Manufacturers may want to maintain a high list price for a number of reasons. For example, keeping a high list price is beneficial if the manufacturer is planning an indication expansion into a disease area with a higher willingness to pay. China does not allow indication-based pricing, so if the manufacturer initially launches at a low price and expands into an indication with a higher willingness to pay, they will not capture the higher price potential in the new indication.

The role of PAPs in the negotiations

Let’s take a closer look at select oncology products to illustrate the role of PAPs in negotiations. The PAPs offered by the seven oncologics listed in Table 1 provided a 47% discount to patients on average, with discounts ranging from 25% to 56%. The majority of these programs were designed as “Buy X, Get Y Free,” while a few (Avastin and Nexavar) were structured as a “Buy X, Get the rest Free” program.  

Table 1: List price, PAP price, and reimbursement price for oncology drugs vs. other list prices


Exchange rates: 1 CNY = 0.1478 USD, 1 EUR = 1.0917 USD, 1 TWD = 0.0328 USD; Simon-Kucher analysis

* For oncology drugs, PFS was used to calculate the length of usage.

The calculation of PAP net price is based on the assumption that patients would take full advantage of the PAP, therefore, the PAP net price represents a lower limit of the possible net prices.

Avastin reduced its price the most during the negotiation, reporting a 31% decline compared to its PAP net price. MabThera/Rituxan, Tarceva, Zytiga, and Revlimid all negotiated prices that were up to 14-53% higher than their PAP net prices, as seen in Table 2. Given the limited 10-20% patient OOP copay for products listed on NRDL Tier B, oncology patients using these therapies are expected to see their OOP cost drop 60-80%.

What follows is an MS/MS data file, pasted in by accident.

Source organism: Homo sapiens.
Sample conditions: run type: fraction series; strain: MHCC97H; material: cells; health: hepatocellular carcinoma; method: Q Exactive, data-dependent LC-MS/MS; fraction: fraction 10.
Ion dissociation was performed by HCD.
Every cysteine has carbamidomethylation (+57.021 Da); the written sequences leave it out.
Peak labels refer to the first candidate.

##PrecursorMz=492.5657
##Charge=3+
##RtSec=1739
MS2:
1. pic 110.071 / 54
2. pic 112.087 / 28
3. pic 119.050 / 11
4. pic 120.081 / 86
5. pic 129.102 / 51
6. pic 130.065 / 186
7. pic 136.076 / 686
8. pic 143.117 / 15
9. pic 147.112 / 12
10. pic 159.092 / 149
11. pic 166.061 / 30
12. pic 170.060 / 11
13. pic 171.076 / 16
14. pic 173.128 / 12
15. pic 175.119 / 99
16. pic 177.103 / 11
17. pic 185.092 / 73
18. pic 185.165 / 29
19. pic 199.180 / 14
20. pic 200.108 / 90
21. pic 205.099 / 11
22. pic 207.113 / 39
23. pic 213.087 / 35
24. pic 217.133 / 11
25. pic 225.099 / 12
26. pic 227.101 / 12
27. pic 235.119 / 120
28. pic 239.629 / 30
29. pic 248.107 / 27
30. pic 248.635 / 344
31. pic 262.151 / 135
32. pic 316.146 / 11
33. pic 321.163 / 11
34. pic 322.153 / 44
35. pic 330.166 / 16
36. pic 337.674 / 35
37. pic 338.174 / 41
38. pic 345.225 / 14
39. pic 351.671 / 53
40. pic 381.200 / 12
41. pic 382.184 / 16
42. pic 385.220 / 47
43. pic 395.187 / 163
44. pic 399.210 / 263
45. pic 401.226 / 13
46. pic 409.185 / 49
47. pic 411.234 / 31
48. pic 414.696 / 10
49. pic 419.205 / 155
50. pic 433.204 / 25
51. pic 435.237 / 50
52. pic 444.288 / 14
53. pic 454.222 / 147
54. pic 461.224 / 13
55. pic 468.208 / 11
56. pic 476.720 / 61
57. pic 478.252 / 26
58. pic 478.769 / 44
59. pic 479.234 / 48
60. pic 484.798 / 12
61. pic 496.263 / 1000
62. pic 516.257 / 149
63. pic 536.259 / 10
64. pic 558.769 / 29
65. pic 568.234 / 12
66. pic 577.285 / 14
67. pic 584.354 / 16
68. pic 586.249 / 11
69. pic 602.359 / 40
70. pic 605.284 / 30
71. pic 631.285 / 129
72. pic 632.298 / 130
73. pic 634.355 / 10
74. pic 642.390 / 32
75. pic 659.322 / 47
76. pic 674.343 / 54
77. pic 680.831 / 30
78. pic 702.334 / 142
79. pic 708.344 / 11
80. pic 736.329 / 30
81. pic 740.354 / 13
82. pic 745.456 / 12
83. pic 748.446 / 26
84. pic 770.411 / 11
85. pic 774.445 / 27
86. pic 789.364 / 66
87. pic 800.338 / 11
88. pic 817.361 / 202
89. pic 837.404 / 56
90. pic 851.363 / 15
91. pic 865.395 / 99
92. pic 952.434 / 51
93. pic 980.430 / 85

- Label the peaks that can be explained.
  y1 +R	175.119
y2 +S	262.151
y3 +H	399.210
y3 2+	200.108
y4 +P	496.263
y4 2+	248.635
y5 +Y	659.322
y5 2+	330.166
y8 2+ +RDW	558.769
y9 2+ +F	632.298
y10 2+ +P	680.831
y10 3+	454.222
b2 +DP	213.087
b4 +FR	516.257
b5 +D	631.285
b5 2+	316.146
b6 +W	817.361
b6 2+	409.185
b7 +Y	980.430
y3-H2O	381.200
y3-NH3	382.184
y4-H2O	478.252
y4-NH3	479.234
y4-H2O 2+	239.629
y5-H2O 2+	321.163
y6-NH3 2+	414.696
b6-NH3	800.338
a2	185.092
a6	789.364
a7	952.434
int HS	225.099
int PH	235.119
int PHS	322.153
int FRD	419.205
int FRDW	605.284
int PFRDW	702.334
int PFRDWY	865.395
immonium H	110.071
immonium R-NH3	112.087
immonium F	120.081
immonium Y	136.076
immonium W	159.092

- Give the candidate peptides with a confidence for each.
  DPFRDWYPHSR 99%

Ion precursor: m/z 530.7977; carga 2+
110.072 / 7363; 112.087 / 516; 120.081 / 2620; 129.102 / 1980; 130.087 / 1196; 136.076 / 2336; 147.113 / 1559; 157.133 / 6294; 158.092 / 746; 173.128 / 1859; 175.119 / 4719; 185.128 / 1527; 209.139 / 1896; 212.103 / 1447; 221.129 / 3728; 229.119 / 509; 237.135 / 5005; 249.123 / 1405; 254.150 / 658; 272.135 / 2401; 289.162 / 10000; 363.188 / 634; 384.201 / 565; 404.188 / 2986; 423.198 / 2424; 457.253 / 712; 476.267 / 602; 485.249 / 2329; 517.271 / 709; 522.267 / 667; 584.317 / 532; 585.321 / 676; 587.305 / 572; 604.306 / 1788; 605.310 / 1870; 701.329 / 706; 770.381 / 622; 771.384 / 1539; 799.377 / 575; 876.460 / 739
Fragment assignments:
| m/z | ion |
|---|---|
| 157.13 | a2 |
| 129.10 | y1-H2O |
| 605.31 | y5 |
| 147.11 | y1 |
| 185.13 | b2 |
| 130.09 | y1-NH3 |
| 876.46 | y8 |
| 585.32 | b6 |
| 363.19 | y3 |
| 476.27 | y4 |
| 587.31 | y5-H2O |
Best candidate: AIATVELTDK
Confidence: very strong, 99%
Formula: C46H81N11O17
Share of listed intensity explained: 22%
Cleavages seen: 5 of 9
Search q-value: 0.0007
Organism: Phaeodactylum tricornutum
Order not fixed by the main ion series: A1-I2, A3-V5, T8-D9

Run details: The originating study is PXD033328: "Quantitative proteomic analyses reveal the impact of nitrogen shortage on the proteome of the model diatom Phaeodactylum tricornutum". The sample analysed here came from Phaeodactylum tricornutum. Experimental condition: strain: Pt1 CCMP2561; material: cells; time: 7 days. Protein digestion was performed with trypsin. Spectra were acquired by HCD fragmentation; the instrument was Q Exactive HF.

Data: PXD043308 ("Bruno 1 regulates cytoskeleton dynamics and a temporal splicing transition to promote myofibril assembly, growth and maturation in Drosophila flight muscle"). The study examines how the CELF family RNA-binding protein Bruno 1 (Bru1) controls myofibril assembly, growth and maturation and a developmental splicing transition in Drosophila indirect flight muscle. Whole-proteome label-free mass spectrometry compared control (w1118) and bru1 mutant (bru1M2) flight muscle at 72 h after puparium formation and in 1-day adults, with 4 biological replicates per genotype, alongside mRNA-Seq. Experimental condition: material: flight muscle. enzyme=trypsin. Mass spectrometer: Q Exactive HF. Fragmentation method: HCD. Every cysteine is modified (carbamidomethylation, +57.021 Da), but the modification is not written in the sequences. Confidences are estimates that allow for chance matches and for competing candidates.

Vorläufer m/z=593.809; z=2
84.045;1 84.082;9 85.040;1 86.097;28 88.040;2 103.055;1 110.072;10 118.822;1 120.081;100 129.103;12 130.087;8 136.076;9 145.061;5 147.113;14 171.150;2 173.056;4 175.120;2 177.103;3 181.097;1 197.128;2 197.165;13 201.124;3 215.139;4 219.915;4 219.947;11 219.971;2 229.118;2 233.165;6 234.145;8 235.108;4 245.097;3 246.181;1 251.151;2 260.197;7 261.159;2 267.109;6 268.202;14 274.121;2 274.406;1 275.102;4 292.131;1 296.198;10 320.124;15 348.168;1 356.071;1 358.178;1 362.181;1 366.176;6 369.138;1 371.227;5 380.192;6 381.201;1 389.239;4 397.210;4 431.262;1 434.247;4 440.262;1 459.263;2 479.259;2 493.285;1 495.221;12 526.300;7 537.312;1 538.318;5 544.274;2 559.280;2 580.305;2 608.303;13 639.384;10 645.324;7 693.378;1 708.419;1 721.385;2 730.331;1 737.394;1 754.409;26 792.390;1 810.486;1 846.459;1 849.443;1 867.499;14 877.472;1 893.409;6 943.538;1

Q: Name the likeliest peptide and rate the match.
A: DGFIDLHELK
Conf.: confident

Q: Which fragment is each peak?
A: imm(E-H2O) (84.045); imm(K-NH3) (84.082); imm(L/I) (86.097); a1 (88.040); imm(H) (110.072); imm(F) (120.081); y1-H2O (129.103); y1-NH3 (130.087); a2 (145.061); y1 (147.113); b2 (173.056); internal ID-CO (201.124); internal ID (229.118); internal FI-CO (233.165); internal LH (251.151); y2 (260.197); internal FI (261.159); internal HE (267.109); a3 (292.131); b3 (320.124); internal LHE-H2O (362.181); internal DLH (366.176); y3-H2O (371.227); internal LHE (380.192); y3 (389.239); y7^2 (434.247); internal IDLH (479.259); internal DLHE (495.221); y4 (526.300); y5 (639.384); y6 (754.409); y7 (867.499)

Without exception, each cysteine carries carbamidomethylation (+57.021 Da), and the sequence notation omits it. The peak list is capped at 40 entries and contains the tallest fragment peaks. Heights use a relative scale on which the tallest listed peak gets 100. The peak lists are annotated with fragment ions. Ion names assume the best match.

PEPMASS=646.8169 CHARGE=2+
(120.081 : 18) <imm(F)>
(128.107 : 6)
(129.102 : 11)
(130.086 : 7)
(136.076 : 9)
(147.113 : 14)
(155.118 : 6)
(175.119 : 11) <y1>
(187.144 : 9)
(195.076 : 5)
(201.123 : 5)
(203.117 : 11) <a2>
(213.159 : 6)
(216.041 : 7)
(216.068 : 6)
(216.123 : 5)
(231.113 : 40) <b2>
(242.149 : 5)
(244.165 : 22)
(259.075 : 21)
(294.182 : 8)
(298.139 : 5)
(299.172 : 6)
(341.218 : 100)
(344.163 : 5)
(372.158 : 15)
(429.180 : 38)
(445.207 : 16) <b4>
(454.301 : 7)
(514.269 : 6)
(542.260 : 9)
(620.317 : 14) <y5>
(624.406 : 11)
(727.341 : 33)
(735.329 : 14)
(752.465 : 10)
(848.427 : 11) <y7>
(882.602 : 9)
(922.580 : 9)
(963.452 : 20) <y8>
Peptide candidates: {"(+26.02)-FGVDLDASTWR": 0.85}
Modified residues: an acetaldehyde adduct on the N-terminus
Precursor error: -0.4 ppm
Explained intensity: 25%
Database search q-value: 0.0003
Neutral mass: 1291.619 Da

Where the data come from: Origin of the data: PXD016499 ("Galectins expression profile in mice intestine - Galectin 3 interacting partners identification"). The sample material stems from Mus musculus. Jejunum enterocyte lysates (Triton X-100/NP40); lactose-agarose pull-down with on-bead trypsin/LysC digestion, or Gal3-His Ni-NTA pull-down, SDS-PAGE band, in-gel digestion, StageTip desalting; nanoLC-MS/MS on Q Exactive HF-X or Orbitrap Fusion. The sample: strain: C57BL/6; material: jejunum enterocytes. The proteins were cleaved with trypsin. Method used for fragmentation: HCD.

Table 2: Branded products that negotiated a higher NRDL reimbursement price than the PAP net price


Exchange rates: 1 CNY = 0.1478 USD

* For oncology drugs, PFS was used to calculate the length of usage.
The calculation of PAP net price is based on the assumption that patients would take full advantage of the PAP, therefore, the PAP net price represents a lower limit of the possible net prices.

As shown in Table 2, only 2 other therapies with PAPs in place were able to negotiate a price that was higher than their PAP net price. There were only 7 other therapies with PAPs that were successful in the negotiations, however their negotiated prices were below their PAP net price.

Figure 1: Change in list price post-NRDL negotiation